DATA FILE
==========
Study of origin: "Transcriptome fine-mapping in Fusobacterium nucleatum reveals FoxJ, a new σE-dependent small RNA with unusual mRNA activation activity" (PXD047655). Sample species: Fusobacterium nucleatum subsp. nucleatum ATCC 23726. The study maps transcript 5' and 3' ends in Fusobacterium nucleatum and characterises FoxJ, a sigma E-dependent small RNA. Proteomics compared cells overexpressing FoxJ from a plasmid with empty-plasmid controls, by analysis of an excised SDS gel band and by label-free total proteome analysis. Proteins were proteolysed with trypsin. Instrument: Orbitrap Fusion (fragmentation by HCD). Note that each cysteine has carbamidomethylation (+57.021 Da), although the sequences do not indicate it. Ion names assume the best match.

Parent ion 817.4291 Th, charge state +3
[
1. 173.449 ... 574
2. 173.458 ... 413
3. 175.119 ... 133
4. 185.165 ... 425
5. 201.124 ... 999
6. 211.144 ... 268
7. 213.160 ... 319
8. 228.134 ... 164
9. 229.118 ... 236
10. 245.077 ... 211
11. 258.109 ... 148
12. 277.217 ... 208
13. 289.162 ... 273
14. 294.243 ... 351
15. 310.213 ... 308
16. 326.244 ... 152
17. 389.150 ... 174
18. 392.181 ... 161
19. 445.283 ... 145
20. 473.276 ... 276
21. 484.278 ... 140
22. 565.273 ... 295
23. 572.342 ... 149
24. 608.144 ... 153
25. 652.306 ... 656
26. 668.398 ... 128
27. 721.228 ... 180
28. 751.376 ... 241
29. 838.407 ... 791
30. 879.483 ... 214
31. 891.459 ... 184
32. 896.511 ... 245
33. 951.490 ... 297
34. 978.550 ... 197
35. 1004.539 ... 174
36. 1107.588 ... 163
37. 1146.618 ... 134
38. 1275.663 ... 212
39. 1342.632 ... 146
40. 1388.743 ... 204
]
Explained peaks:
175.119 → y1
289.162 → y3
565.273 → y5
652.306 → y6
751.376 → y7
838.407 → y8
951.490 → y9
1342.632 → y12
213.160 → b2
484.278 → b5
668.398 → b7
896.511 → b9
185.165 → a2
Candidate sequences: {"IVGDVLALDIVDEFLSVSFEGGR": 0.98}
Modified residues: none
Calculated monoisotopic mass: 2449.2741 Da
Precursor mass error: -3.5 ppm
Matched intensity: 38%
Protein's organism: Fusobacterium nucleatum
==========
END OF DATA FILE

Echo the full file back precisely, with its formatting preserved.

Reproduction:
Study of origin: "Transcriptome fine-mapping in Fusobacterium nucleatum reveals FoxJ, a new σE-dependent small RNA with unusual mRNA activation activity" (PXD047655). Sample species: Fusobacterium nucleatum subsp. nucleatum ATCC 23726. The study maps transcript 5' and 3' ends in Fusobacterium nucleatum and characterises FoxJ, a sigma E-dependent small RNA. Proteomics compared cells overexpressing FoxJ from a plasmid with empty-plasmid controls, by analysis of an excised SDS gel band and by label-free total proteome analysis. Proteins were proteolysed with trypsin. Instrument: Orbitrap Fusion (fragmentation by HCD). Note that each cysteine has carbamidomethylation (+57.021 Da), although the sequences do not indicate it. Ion names assume the best match.

Parent ion 817.4291 Th, charge state +3
[
1. 173.449 ... 574
2. 173.458 ... 413
3. 175.119 ... 133
4. 185.165 ... 425
5. 201.124 ... 999
6. 211.144 ... 268
7. 213.160 ... 319
8. 228.134 ... 164
9. 229.118 ... 236
10. 245.077 ... 211
11. 258.109 ... 148
12. 277.217 ... 208
13. 289.162 ... 273
14. 294.243 ... 351
15. 310.213 ... 308
16. 326.244 ... 152
17. 389.150 ... 174
18. 392.181 ... 161
19. 445.283 ... 145
20. 473.276 ... 276
21. 484.278 ... 140
22. 565.273 ... 295
23. 572.342 ... 149
24. 608.144 ... 153
25. 652.306 ... 656
26. 668.398 ... 128
27. 721.228 ... 180
28. 751.376 ... 241
29. 838.407 ... 791
30. 879.483 ... 214
31. 891.459 ... 184
32. 896.511 ... 245
33. 951.490 ... 297
34. 978.550 ... 197
35. 1004.539 ... 174
36. 1107.588 ... 163
37. 1146.618 ... 134
38. 1275.663 ... 212
39. 1342.632 ... 146
40. 1388.743 ... 204
]
Explained peaks:
175.119 → y1
289.162 → y3
565.273 → y5
652.306 → y6
751.376 → y7
838.407 → y8
951.490 → y9
1342.632 → y12
213.160 → b2
484.278 → b5
668.398 → b7
896.511 → b9
185.165 → a2
Candidate sequences: {"IVGDVLALDIVDEFLSVSFEGGR": 0.98}
Modified residues: none
Calculated monoisotopic mass: 2449.2741 Da
Precursor mass error: -3.5 ppm
Matched intensity: 38%
Protein's organism: Fusobacterium nucleatum